Effective Information Flow © Martyn Carruthers

If you can recall useful data from raw experience, you can use that data to predict future patterns. Your data has become information. If you use this information in a defined context, it becomes knowledge – a basis for decisions. If you can survive the consequences of your decisions – you may be deemed intelligent. If you can enjoy long-term benefits, you may be assumed to have wisdom.

  • Data concerns raw experience, reactions and measurements
  • Information is about measuring tools, measurers and contexts
  • Knowledge concerns skills, discernment and relevance
  • Intelligence is about making decisions and solving problems
  • Wisdom concerns insight, benefits and consequences

Do you want to resolve emotional challenges and solve relationship problems?

Information Technology & Knowledge Management

Your skills as a manager depend on your ability to identify, store and retrieve useful information to create a knowledge database – a knowledge base primarily used for making wise decisions. We create knowledge … which re-creates us.

Knowledge Management (KM) is more than information technology (IT). KM overlaps project management and relationship management. You can transfer information with a fax or email. You can transfer knowledge with effective training, you can transfer skills with coaching and instill wisdom with mentorship. We use knowledge management to predict, cause and measure change:

  • Proactive: What can we change?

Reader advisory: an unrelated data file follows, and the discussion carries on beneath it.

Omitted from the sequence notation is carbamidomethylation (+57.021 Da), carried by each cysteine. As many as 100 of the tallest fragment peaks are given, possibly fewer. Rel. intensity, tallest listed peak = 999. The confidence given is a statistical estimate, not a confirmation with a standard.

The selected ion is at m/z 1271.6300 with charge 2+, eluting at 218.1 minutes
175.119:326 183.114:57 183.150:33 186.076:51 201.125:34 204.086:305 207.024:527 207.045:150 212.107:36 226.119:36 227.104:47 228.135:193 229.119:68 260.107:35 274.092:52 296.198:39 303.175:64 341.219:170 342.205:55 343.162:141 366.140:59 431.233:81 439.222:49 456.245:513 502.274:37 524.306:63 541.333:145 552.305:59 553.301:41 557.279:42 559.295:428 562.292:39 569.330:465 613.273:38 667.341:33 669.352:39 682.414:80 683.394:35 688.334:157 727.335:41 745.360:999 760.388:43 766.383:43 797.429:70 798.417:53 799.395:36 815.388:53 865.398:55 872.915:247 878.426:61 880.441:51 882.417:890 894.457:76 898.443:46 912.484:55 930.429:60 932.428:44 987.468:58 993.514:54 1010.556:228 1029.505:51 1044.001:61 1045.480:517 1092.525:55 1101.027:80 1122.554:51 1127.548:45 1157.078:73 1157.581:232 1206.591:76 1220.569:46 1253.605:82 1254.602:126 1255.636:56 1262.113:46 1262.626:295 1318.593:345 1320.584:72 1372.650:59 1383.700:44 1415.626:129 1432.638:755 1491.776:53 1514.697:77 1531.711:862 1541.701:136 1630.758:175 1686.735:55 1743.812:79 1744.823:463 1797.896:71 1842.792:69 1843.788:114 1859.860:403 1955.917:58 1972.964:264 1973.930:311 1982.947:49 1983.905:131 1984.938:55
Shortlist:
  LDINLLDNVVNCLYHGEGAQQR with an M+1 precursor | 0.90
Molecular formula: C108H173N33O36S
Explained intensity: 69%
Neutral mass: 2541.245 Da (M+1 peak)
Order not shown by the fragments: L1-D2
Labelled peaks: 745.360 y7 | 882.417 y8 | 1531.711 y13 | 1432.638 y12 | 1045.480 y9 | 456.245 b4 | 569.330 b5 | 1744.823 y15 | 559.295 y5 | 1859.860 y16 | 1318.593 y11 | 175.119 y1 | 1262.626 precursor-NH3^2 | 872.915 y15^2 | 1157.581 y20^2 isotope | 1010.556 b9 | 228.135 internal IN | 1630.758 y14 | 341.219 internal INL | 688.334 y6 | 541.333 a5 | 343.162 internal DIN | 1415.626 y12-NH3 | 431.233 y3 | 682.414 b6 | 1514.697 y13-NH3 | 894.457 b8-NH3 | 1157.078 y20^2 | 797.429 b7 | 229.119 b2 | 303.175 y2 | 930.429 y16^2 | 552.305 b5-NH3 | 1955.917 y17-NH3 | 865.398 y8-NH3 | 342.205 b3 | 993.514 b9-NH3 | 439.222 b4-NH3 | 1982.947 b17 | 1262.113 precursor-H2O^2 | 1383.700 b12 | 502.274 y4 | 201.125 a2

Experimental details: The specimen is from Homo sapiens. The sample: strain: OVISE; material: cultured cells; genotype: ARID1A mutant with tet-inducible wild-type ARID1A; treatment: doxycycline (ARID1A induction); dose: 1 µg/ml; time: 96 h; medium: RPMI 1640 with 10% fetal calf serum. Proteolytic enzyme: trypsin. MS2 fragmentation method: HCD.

• Reactive: How can we cope with change?
  • Competition: How can we change it better than others?
  • Proof: How can we prove we changed it?

Systemic Education . Accelerated Learning

When do you learn?

You learn when you apply remembered experience. Your learning may take a number of forms.

  1. Adaptive learning – you change (or adapt or react) to your changing environment.
  2. Generative learning – you not only adapt – you change how you perceive (or assess or measure) your changing environment.
  3. Evolutionary learning – you not only adapt and perceive, you change (or transform or transcend) your identity within your changing environment.
  4. Systemic learning – you not only learn to adapt, perceive and change identity, you learn how to change (or manage or lead) your relationships within your changing environment.

Knowledge Management

Information only becomes knowledge in a context or system. You can use Knowledge Management to find relevant information:

  1. Socialization: you acquire experience by observation, imitation and communication
  2. Articulation: you transform experience into knowledge
  3. Combination: you codify knowledge and combine it with other knowledge
  4. Integration: you integrate knowledge into a repertoire of competencies
Practical Knowledge Management

A human system’s most valuable asset is the condensed experience or knowledge of its members. Important or critical knowledge can be captured in a Knowledge Base, and the knowledge structured for communication and decisions. A Knowledge Base can include:

  • Best practices
  • Lessons learned
  • Appropriate examples
  • Insights and innovations
  • Local procedural knowledge
  • Coaching aids / training skills

For each step – research “What to know?” as well as “What to do?”.

Why is Knowledge important?